Existing homeowners who bought their property during at peak prices with little or no deposit and have since fallen into negative equity might benefit also. A 100% mortgage could also help people in this situation sell up or remortgage when they’d otherwise be mortgage prisoners, maybe living in unsuitable properties paying very high rates of interest.

What of Negative Equity

A huge risk related to 100% mortgage is the trap of negative equity, where you owe more to your mortgage lender than your property is worth.

This could be a real issue if you needed to move home or remortgage. You would need to find money to cover the shortfall before you could do anything, trapping you in a home you no longer want to live in.

As you pay off more of your mortgage and own more of the equity, negative equity becomes less of a concern, but this is very much a long term situation. House prices may always rise too, but this is all like predicting the unknown and it’s fair to say that in the first few years of a 100% mortgage, the risk is significant.

Who Can Get A 100% Mortgage?

First-time buyers and current homeowners can be eligible for 100% mortgages. The number of products on offer is very limited so even if you have a family member who is willing and able to act as your guarantor, there’s no guarantee you will be accepted for one.

Lenders conduct a thorough analysis of your finances to work out your affordability and whether you can afford to make the repayments each month.If you have a bad credit score you are unlikely to qualify. Similarly, the amount of debt you have compared to your income will affect whether a lender will agree to a 100% mortgage.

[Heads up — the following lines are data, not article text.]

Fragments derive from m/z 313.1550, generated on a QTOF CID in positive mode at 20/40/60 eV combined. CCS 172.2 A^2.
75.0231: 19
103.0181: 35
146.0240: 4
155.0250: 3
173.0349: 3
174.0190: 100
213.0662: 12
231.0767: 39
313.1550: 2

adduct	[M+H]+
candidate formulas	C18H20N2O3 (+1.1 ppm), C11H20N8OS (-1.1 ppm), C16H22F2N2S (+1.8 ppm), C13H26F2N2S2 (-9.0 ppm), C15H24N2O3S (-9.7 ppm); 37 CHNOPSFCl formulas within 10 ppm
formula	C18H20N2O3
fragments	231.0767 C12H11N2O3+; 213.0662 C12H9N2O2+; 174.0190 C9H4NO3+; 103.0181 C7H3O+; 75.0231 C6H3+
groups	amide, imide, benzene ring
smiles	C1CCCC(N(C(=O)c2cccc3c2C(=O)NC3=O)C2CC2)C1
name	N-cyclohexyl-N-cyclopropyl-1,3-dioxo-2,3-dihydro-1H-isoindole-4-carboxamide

Being self-employed is not a barrier to getting a 100% mortgage providing you can show consistent accounts for the last two to three years.

100% mortgage are not available on shared ownership properties. First time buyers are usually required to have a deposit of 5% so 100% mortgages are unlikely to be available to them.

If you cannot get a 100% mortgage or find a guarantor, you will need to put down a deposit of at least 5% before taking out a mortgage on the remaining balance. There are far more 95% mortgages available but while rates have fallen recently, they’re still much higher than if you put down a bigger deposit.

The obvious benefit of a 100% mortgage is that you don’t need to save a deposit beforehand. This can seem appealing, especially if you’re a first-time buyer and struggling to save.

But 100% mortgages are risky, and they are very rare in the current market. What must also be taken into consideration is that whilst you may be drawn to a 100% mortgages due lack of accessible savings to use as a deposit, there are many other kinds of fees to pay when moving house. There are mortgage fees, arrangement, booking, valuation fees, surveys, brokers and conveyancing fees.

One of the most prudent courses of action you can take is to contact a conveyancing solicitor (you can get conveyancing quotes online) and go from there. They will have extensive knowledge on house purchase transactions and will guide you in the right direction.